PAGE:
Halloween is supposed to be scary, but not like this. Discovering that a child’s candy has been laced with drugs is a kind of fright that no one should have to experience.
Have you heard the story about the little girl who ate the poisoned candy? How about the story of the boy who cut his mouth on a razor blade hidden in his candy bar? These and similar stories have been around for several decades. In reality, there have been few reports of poisoned Halloween candy and many of the stories have actually turned out to be false. However, it has happened. For example, in 2000, a man was convicted of tampering with Snickers bars by sticking needles inside the candy, which resulted in a child cutting himself with the needle before eating it.
Even though there are very few reports of this nature, parents are still scared about the contents inside their children’s Halloween candy. Checking candy and ensuring its safety is not a difficult process. You can check the safety of your children’s candy without having to send it through a technical x-ray or manually going through each candy bar. Checking Halloween candy includes looking for any evidence of tampering or looking for anything that appears to be suspicious or handmade by a stranger.
Helpful tips for parents this Halloween:
- Always warn your children that you or another authorized adult must check their candy before they eat it. If temptation is a problem, give them your own candy to eat as a snack while they are out trick-or-treating.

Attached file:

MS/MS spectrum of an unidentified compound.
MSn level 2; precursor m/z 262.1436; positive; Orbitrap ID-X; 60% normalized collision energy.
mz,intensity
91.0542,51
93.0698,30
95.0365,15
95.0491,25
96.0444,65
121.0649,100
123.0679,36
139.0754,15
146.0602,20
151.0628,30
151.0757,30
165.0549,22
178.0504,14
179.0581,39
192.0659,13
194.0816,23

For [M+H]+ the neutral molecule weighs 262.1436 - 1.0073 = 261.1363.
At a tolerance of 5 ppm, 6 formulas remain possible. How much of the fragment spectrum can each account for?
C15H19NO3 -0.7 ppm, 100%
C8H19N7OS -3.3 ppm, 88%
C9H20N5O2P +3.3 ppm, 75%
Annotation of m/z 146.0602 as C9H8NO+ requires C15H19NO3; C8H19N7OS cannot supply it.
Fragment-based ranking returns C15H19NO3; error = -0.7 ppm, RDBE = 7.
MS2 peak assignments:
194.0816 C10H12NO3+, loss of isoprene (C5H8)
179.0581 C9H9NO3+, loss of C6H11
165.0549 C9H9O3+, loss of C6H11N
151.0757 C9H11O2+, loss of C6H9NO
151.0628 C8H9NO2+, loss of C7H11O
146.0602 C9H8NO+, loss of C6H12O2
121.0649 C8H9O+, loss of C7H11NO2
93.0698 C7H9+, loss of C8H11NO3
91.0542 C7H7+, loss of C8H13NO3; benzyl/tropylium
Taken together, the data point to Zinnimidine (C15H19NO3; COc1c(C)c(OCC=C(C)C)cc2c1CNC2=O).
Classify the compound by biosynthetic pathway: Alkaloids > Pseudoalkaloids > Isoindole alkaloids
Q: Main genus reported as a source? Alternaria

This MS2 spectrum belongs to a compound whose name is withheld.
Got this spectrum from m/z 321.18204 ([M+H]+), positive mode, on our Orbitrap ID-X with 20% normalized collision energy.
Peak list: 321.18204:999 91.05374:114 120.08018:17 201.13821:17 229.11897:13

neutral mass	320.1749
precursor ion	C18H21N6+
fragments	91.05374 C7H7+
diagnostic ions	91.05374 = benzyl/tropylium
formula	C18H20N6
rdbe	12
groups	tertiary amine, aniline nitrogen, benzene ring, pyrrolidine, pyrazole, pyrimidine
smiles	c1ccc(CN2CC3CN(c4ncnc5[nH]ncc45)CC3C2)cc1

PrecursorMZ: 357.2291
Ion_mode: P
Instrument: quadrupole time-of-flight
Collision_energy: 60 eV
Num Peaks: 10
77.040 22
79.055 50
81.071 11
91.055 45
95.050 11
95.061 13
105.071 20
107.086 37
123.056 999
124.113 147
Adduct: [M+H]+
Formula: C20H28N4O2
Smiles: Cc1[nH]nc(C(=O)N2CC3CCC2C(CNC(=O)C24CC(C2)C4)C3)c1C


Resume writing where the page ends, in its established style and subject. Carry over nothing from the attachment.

- Caution your children not to eat any opened candy, handmade candy, or drink any beverages that were offered to them while trick-or-treating.
- Examine each candy under bright lights and check for any lumps, opened areas, ripped wrappers, loose wrappers, or stapled parts.
- Check candy from manufacturers or brands you have never heard of.
- Throw away handmade candy or candy that has been placed manually in twist wrappers.
- Throw away any fruit that was given out as a treat.
- Try to go to neighborhoods and houses that you are familiar with or have gone to in the past.
Since it is very easy to obtain marijuana and other drugs these days (especially with the less strict marijuana laws in, Washington, Colorado, and other states), ingesting pot in candy can easily lead to overdoses in children. Even though drug-laced candy can be tough to spot and there have been very little incidents of these incidents, worried parents should always check all Halloween candy to ensure that the packaging hasn’t been tampered with or opened by a stranger.